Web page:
Michael Towsey, Hobart, Tasmania, November 2023
Ravi Batra’s fascinating article (NHR, September 2023) on the 30-year inflation cycle suggests that the cycle can be explained by the following causal sequence:
Social crisis → Government deficit spending →
Increased money supply → Inflation.
(Each arrow to be read as “causes”.)
This sequence requires serious social crises to arise regularly every 30 years. It also requires us to accept Milton Friedman’s dictum that inflation is “always and everywhere a monetary phenomenon”. However, this dictum has not gone unchallenged. At issue is causality: of the link between money and prices, which is cause and which effect.
An alternative account proposes that in a capitalist economy dominated by monopolies and oligopolies, powerful corporations take opportunistic advantage of social crises to jointly increase their prices. These price increases flow through the economy and force investors and households to borrow increased amounts to accommodate the higher price structure. In short, increased money supply is the result of increased prices, not their cause. Batra acknowledges “monopoly capitalism” and the power of large corporations to “exercise considerable influence over the prices they charge” but he does not appear to link that to the inflation cycle. Using this alternative understanding of inflation, the causal sequence becomes:
Social crisis → Oligopolies increase prices → Inflation →
Increased borrowing → Increased money supply.
I suggest that this second causal sequence has been driving the 30-year inflation cycle at least since the mid-20th Century when monopoly capitalism fully matured.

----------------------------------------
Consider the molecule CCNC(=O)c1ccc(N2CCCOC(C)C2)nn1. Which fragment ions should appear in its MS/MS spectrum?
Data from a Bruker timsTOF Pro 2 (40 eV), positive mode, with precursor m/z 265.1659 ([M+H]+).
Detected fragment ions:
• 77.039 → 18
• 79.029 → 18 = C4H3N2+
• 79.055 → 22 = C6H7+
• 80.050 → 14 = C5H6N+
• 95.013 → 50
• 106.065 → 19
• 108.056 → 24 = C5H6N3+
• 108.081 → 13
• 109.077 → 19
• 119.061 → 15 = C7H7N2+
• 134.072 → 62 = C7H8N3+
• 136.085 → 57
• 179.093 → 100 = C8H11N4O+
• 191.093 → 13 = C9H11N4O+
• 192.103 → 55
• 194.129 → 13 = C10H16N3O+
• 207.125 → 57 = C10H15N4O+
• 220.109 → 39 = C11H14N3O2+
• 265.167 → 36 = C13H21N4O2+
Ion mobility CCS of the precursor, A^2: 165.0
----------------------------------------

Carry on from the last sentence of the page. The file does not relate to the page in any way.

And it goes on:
The difference between these two causal sequences is important because they imply quite different cures for inflation. The first suggests that inflation must be controlled by eliminating government deficits (welfare spending is usually the first to be cut) whereas the second suggests imposing price controls on those corporations that spark chain reactions of price increases. Typically, these are powerful gas, oil and metal corporations. The imposition of price controls has most recently been proposed by heterodox economist, Isabella Weber. She refers to such inflation as “sellers’ inflation”.
Both the above sequences start with “social crises” that are expected to erupt every 30 years to drive the cycle. But it seems highly improbable that social crises erupt on a 30-year timetable. It is also improbable that crises arise cyclically at the end of each decade. This requires selective ignoring of events such as the attack on New York’s twin trade-towers and the subsequent Gulf War that occurred in the early 2000s.
There is an interesting observation that major bridge collapses occur every 30 years. The proposed explanation is that, as engineers push the boundaries of what is technically possible, they forget the safety lessons of the previous generation of bridge engineers, a working generation being 30 years. The economic equivalent could be Hyman Minsky’s proposal that financial institutions ‘forget’ the lessons of financial prudence of the previous generation, leading to financial instability and collapse. Batra’s 30-year cycle is highly suggestive of a generational “forgetting” of commercial and financial prudence. The result is that every 30-years the economy has increased reactivity to whatever social crisis arises.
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Published in Neohumanist Review, Issue 2, March 2024, p 76.